Rayleigh-Benard flow – the flow in a box heated from below and cooled from above – and Taylor-Couette flow – the flow between two counter-rotating cylinders – are the two paradigmatic systems in the physics of fluids, and many new concepts have been tested with them. Professor Detlef Lohse and his colleagues from the Physics of Fluids group at the University of Twente have been carrying out simulations of these systems to try and improve our understanding of turbulence.
Turbulent flow – the irregularly fluctuating flow of fluid seen everywhere from blood moving through arteries to air moving past aircraft wingtips – is abundant in nature and technology. A topic notorious for its complexity, it has proven frustratingly difficult to pin down and describe fully in mathematical terms. Understanding it is of great practical use in many fields, but getting meaningful experimental data is difficult. Numerical simulations on supercomputers have recently helped researchers move further than ever before towards unlocking the secrets of this elusive phenomenon.
Professor Detlef Lohse of the University of Twente has devoted much of his academic work to studying turbulence, specifically two systems – Rayleigh-Benard (RB) flow and Taylor-Couette (TC) flow. Much like the fruit fly Drosophila in biological research, RB and TC flow are the go-to experimental systems in the field of fluid dynamics.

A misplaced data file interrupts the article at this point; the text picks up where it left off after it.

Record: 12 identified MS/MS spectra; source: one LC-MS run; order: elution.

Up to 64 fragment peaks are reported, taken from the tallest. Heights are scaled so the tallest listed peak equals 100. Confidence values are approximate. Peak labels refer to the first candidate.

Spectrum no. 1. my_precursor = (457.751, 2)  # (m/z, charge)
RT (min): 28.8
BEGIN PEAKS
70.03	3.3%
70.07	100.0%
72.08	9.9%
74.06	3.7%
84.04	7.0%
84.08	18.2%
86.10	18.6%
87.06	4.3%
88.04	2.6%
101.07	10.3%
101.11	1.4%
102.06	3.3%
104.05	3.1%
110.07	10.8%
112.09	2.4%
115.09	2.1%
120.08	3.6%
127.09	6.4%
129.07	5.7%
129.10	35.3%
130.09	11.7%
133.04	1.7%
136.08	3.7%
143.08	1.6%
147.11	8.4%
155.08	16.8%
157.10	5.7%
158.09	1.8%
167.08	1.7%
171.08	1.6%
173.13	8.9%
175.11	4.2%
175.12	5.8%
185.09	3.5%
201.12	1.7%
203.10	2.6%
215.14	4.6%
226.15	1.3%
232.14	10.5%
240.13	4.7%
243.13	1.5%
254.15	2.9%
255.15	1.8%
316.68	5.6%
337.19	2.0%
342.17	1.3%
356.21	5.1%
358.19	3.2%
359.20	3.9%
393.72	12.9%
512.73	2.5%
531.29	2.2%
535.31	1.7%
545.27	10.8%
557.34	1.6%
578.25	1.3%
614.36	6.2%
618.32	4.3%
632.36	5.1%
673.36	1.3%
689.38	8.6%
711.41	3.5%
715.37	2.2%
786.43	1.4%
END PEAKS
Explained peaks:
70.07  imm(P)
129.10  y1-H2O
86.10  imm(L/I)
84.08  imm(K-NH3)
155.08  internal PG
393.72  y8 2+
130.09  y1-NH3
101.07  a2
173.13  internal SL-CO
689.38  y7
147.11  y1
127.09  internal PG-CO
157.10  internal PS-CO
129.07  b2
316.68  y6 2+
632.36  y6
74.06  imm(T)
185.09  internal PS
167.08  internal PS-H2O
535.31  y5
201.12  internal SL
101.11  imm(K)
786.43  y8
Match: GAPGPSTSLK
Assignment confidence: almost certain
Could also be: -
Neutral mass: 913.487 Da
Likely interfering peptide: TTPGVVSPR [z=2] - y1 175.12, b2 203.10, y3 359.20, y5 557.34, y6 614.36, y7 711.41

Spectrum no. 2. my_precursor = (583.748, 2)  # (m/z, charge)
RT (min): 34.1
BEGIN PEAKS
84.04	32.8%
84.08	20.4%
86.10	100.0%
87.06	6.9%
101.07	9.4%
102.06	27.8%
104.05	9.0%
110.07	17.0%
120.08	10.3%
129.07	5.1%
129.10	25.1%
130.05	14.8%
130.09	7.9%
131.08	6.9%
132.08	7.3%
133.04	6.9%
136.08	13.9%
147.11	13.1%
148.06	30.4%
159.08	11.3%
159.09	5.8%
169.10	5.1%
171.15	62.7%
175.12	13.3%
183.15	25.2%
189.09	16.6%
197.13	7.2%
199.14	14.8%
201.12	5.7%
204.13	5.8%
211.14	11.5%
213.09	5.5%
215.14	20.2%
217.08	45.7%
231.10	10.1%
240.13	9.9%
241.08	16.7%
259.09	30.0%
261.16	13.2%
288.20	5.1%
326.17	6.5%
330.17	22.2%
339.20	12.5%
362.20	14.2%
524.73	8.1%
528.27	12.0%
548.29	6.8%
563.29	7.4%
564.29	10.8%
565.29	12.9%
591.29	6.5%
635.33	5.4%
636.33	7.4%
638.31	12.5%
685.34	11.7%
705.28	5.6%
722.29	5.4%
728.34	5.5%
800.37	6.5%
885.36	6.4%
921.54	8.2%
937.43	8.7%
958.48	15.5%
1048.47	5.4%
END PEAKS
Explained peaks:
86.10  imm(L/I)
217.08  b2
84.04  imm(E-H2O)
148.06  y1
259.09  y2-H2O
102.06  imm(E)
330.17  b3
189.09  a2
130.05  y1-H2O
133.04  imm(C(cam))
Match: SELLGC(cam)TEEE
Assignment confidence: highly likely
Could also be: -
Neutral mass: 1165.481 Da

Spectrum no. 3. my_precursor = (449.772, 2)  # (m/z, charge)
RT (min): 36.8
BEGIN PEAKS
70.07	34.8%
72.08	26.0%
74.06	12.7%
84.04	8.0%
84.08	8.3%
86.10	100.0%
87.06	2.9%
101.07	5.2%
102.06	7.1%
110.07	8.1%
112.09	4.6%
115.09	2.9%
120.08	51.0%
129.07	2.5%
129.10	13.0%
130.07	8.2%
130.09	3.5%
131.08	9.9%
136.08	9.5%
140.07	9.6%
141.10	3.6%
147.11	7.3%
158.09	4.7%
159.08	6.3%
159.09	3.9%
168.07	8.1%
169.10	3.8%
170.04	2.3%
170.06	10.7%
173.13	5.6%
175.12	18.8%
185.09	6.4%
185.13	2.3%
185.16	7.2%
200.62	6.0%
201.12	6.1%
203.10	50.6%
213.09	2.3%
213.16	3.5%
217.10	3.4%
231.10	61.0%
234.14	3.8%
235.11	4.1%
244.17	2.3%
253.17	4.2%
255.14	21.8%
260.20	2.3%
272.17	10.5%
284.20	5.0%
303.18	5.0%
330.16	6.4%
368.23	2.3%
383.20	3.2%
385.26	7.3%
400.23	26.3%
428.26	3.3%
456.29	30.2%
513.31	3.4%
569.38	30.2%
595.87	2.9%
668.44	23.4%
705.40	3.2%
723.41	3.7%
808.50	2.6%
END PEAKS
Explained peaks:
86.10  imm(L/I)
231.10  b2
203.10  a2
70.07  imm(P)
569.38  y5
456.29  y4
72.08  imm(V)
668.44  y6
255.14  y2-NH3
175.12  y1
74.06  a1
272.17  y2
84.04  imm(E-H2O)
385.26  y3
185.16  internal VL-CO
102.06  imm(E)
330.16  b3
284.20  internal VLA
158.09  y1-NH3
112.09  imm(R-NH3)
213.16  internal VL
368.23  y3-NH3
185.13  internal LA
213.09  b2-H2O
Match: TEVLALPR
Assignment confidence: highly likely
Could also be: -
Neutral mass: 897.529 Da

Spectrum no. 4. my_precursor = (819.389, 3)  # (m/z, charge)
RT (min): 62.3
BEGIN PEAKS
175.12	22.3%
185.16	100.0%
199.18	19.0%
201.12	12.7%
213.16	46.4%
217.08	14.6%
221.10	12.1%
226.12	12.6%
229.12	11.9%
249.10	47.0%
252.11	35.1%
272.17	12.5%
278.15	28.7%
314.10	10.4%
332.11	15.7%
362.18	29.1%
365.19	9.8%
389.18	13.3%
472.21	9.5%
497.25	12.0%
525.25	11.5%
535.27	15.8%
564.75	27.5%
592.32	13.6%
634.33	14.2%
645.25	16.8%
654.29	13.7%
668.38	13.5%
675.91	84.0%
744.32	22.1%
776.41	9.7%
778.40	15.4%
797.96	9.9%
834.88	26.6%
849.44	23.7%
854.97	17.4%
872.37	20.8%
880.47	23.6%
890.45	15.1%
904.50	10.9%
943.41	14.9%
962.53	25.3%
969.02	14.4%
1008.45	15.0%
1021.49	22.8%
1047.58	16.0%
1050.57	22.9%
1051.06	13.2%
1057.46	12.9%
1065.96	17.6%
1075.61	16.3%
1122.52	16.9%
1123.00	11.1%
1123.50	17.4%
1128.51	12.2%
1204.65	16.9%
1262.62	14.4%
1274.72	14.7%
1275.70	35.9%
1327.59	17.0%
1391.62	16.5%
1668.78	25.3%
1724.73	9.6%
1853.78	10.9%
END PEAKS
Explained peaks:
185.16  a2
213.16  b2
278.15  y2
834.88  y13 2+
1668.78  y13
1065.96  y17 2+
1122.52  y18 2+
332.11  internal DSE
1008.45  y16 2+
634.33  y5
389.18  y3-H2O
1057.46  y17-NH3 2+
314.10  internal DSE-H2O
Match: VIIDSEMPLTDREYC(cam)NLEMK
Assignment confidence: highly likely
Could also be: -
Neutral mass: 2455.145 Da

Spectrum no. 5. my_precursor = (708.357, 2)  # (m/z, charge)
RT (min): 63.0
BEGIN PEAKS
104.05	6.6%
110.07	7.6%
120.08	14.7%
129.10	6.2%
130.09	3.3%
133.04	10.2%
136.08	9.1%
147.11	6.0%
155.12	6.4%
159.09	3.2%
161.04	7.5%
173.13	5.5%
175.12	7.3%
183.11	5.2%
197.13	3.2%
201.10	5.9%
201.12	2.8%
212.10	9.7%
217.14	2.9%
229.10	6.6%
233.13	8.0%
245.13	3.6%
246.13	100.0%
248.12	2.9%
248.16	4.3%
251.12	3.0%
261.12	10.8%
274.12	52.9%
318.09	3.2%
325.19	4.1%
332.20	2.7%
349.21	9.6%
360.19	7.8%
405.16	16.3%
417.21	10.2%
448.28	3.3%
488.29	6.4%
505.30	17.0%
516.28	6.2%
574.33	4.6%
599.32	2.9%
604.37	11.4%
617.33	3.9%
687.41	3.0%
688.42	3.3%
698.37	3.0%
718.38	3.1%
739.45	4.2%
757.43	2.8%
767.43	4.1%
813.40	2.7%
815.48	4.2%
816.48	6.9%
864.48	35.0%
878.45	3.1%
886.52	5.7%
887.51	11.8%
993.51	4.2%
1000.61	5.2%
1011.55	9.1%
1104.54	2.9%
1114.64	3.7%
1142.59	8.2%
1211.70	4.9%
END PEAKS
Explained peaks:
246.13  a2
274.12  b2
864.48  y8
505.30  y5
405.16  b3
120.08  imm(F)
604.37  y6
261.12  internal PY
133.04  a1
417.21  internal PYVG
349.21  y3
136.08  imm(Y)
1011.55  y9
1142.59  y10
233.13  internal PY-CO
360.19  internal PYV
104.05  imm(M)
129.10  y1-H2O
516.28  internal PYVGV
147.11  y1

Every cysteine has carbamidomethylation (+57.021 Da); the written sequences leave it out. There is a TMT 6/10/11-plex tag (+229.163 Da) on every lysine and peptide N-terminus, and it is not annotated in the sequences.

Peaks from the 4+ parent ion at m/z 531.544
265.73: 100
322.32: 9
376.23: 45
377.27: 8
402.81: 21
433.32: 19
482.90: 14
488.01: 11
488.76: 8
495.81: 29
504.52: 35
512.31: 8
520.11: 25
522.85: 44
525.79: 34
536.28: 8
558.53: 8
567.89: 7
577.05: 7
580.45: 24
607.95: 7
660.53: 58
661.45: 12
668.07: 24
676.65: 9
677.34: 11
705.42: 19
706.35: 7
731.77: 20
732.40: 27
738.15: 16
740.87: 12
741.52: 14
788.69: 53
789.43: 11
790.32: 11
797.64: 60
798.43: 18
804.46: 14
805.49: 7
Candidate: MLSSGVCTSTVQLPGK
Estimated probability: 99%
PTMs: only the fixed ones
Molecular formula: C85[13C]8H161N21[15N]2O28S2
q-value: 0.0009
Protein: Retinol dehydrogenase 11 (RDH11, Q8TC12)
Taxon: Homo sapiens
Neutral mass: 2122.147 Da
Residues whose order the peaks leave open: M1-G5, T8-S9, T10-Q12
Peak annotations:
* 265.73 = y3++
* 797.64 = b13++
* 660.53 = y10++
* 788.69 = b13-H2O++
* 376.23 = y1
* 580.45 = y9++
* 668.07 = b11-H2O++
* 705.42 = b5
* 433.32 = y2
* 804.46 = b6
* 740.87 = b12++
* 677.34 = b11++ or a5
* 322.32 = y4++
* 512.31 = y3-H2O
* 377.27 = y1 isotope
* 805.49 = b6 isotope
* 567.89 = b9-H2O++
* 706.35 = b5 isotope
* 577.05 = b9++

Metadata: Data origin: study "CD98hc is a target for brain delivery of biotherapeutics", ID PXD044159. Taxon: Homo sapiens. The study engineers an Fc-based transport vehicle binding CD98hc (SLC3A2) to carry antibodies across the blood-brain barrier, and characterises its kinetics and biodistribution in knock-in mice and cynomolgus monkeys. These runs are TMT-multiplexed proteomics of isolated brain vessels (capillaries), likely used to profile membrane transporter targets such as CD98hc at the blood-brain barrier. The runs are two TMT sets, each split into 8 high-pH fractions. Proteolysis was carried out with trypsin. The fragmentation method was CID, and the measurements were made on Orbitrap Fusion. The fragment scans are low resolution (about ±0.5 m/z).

RB convection systems involve the turbulent flow seen in a closed box that is heated from below and cooled from above. Investigations seek to understand how much heat transfer occurs depending on the difference in temperature between the top and bottom. RB systems are one of the classical problems of fluid dynamics, and various concepts of fluid dynamics have been tested using it.
In an RB system, an increasing temperature gradient at first causes some diffusive transport of heat. Then, the onset of convection rolls occurs. These convection rolls become more intense, after which pattern formation begins. Finally, spatio-temporal chaos turbulence begins. This final turbulent regime is the area that Lohse is interested in. “There is a particular transition from the point where there is turbulence in the bulk of the flow but it is still of laminar type in the boundary layers, to a new regime where there is also turbulence in the boundary layer,” says Lohse. “This is known as the ultimate regime, where heat transport is enhanced greatly. If you extrapolate this to real geophysical and astrophysical applications, this can become quite significant.”